Given the paucity of reported cases, management of metastatic disease is, to date, poorly defined. General consensus is surgical debulking which is in contrast to oncology principles applied to other pancreatic malignancies. The rationale behind it is that debulking increases chances of survival since disseminated disease is not a negative predictor of survival. In our patient debulking accounted to distal pancreatectomy, splenectomy along with bilobar hepatic metastasectomy. Morbidity of planned surgery was minimised by staged approach. Classically being a low-grade neoplasm, finding positive lymph nodes is very uncommon in this entity in (<2%) [18]. Extensive lymphatic dissection is not warranted routinely. However, in our patient, standard lymphadenectomy was done in view of significant nodes in the vicinity. 51 out of the 64 nodes harvested showed evidence of metastasis which is very unique. Although postop biopsy reported to be pT3pN2M disease, literature review proved that TNM stage had no significant correlation with the tumor recurrence or survival. This information turned out to be a silver lining for the patient and her parents.

The use of adjuvant chemotherapy or radiotherapy in the treatment of SPN is limited to isolated case studies. Many different regimens of chemotherapy have been used without any success. Radiotherapy has been used infrequently [19, 20]. Other reports have also looked at estrogen receptor status, but results are inconclusive. Next generation gene sequencing (NGS) is a revolutionary DNA sequencing technology with which the entire human genome can be sequenced within a day. It requires less DNA than required for conventional techniques. NGS in SPN help plan on targeted therapies. However, it turned to be futile in our patient due to lack of actionable mutations.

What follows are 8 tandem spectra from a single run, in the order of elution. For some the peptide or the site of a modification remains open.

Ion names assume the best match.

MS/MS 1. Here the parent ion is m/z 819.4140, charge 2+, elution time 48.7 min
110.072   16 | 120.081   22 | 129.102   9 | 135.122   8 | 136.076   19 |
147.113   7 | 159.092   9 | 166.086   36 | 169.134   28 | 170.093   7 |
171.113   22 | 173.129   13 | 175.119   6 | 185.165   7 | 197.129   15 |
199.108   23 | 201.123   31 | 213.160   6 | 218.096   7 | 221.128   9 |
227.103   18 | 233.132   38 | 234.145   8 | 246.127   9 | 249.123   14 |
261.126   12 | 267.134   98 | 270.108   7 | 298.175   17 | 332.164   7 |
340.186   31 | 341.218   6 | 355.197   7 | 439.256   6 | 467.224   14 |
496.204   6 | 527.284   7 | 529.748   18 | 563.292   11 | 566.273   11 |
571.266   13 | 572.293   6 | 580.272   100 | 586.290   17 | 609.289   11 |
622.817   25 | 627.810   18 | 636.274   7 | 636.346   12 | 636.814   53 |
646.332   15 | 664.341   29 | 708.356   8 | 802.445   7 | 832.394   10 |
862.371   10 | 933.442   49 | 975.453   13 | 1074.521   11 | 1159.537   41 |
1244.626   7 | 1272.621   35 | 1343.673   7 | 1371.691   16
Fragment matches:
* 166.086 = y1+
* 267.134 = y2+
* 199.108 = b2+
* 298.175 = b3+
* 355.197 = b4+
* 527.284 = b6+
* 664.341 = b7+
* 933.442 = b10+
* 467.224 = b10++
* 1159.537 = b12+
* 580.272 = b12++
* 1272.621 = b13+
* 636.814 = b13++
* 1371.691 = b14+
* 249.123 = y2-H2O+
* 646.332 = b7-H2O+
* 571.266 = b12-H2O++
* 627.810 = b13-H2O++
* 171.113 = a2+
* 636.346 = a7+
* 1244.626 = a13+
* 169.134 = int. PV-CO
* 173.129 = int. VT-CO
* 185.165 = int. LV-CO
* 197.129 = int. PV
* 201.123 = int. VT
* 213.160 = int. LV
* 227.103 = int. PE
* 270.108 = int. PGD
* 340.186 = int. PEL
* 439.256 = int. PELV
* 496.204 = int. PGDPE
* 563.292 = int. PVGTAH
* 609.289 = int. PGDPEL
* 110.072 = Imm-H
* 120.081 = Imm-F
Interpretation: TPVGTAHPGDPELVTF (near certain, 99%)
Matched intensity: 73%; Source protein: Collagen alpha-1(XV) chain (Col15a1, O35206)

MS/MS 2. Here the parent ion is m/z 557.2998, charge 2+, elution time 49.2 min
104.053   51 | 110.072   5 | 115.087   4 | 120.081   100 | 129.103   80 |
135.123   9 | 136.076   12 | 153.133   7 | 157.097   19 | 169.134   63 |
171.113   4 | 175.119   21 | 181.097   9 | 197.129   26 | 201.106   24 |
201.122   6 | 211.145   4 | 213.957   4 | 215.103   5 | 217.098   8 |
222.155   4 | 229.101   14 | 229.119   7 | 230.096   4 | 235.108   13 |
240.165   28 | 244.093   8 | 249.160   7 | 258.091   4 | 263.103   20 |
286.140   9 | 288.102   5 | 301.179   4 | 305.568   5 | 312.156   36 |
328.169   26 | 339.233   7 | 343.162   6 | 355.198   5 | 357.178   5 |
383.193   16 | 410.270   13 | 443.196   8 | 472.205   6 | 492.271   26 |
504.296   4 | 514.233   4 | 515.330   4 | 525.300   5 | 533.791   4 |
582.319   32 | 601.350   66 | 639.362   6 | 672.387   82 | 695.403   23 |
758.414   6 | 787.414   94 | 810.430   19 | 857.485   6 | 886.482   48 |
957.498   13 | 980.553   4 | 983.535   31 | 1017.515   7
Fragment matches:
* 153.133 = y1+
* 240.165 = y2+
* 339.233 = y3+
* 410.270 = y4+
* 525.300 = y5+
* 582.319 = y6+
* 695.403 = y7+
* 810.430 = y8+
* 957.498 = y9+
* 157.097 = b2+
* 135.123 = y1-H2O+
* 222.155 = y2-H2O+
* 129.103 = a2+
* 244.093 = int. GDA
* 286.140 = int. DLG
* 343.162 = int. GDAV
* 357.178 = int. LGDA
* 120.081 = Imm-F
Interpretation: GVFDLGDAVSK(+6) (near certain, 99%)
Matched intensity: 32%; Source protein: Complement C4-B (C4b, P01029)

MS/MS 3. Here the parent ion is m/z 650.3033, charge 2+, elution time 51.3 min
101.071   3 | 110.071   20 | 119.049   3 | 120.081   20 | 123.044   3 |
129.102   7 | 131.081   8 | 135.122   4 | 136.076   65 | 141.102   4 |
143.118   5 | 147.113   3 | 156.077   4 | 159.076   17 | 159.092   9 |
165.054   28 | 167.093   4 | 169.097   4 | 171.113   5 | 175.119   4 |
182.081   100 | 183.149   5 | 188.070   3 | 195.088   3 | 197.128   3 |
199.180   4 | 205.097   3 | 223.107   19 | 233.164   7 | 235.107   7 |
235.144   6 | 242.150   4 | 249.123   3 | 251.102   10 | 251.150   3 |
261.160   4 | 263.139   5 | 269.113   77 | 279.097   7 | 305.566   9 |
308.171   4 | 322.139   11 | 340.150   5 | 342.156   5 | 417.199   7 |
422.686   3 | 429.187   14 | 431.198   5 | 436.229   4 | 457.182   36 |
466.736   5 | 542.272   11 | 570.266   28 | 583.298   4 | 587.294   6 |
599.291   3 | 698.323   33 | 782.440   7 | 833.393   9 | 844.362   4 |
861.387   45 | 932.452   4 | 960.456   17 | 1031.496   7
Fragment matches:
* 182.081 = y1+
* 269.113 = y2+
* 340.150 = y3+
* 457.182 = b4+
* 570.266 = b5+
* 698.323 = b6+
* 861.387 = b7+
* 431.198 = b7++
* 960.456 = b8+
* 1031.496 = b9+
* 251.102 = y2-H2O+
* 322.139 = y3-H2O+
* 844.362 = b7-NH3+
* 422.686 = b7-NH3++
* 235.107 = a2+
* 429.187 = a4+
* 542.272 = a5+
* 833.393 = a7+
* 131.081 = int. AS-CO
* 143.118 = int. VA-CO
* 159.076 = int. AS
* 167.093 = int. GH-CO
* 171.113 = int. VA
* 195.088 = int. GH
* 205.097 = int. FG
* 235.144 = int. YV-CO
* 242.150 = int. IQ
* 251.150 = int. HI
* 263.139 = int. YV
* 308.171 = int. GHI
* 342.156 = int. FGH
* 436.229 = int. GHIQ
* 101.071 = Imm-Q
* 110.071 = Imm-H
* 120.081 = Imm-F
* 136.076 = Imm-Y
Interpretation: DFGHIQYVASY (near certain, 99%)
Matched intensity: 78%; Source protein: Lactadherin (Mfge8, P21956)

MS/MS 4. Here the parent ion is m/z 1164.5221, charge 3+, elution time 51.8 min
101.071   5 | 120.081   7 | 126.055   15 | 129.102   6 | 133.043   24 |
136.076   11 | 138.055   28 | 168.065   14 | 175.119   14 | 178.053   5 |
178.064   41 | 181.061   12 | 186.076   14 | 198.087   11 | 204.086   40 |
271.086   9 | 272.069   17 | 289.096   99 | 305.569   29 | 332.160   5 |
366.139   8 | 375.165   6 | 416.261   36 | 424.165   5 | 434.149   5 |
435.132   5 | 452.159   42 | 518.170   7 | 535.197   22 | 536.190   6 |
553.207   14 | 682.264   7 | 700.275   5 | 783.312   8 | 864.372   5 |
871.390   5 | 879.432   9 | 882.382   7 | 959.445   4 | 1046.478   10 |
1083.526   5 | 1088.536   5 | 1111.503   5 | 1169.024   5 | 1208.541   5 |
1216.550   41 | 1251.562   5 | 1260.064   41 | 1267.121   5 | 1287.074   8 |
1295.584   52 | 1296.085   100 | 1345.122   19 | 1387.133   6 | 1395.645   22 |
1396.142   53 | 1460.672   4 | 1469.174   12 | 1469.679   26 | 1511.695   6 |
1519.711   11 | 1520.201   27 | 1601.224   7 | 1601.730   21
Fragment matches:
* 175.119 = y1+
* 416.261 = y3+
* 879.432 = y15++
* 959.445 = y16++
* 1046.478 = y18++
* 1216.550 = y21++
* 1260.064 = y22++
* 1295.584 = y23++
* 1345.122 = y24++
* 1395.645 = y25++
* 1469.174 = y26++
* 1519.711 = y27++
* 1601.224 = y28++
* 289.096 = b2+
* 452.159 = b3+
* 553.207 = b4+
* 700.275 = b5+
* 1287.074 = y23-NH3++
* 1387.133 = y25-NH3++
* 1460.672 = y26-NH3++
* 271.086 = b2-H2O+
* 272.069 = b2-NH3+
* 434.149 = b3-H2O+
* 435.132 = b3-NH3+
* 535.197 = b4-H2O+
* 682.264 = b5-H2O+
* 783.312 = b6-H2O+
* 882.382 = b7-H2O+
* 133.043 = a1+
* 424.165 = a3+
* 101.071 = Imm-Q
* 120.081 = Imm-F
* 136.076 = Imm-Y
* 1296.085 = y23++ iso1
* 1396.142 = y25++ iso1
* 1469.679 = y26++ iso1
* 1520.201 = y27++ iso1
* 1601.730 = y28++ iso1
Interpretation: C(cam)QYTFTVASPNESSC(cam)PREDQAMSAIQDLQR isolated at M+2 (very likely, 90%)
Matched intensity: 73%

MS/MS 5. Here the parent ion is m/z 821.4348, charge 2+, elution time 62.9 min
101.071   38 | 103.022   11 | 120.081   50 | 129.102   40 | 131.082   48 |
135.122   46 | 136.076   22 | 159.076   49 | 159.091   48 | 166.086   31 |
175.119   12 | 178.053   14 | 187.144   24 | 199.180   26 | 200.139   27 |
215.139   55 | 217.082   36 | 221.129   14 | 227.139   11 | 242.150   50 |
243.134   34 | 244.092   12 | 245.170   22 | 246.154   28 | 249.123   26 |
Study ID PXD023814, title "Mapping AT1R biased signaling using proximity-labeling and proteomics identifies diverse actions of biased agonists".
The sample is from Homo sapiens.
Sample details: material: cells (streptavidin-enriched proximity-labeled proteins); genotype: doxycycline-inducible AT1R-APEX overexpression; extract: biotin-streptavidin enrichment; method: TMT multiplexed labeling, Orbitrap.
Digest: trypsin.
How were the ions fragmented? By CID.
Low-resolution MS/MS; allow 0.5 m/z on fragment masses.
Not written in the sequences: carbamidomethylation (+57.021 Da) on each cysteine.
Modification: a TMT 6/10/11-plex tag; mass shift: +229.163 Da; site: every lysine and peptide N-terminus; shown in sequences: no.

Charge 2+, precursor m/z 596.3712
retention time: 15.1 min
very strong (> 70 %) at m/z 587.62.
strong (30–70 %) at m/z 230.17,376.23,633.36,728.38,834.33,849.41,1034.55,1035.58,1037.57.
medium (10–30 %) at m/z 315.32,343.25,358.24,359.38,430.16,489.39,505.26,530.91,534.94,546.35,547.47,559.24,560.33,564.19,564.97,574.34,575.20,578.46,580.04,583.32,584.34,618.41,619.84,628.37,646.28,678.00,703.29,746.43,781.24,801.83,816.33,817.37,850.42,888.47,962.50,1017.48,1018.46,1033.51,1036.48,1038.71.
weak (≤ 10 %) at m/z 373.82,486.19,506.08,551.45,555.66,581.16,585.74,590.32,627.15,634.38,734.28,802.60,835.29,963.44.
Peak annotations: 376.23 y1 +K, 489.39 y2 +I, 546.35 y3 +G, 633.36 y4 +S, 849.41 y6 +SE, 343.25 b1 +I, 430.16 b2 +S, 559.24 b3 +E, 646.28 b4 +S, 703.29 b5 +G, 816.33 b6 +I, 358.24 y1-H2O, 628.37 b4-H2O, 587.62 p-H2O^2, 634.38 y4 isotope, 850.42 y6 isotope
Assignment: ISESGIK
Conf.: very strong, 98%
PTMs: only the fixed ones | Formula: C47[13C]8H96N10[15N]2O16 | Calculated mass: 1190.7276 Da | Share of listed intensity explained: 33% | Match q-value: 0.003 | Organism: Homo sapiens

Conclusion

This case report highlights the visceral and lymphatic metastatic potential of SPN. Even in metastatic SPN meticulous planning and aggressive approach must be attempted as reasonable long-term survival can be expected in these patients.

Consent

Patient and her family provided informed consent to the publication of this manuscript.

Conflicts of Interest

None.

Funding

None.

Abbreviations

SPN: Solid Pseudopapillary Neoplasm of Pancreas
CT: Computed Tomography
PET: Positron Emission Tomography
FDG: Fluorodeoxyglucose
FLR: Future Liver Remnant
TNM: Tumor Node Metastasis
NGS: Next Generation Gene Sequencing

Article Info

Article Type
Case Report
Publication history
Received: Fri 11, Dec 2020
Accepted: Sat 26, Dec 2020
Published: Fri 08, Jan 2021
Copyright
© 2021 Ashna S Pal. This is an open-access article distributed under the terms of the Creative Commons Attribution License, which permits unrestricted use, distribution, and reproduction in any medium, provided the original author and source are credited. Hosting by Science Repository. All rights reserved.
DOI: 10.31487/j.IJSCR.2020.04.05

Author Info

Corresponding Author
Ashna S Pal
Resident, Department of GI & HPB Surgery, Aster Medcity, Kochi, Kerala, India

Figures & Tables

Science Repository

Figure 1: Lump occupying upper abdomen.


Science Repository

Figure 2: CECT abdomen showing primary lesion in pancreatic tail with huge right sided liver metastasis involving segment 5, 6.


Science Repository

Figure 3: PET avidity in primary and secondary lesions.


Science Repository

Figure 4: Low power histology view demonstrating solid and pseudopapillary components.


Science Repository

Figure 5: A) Residual bilobar metastatic foci in liver B) Metabolic activity demonstrated in PET.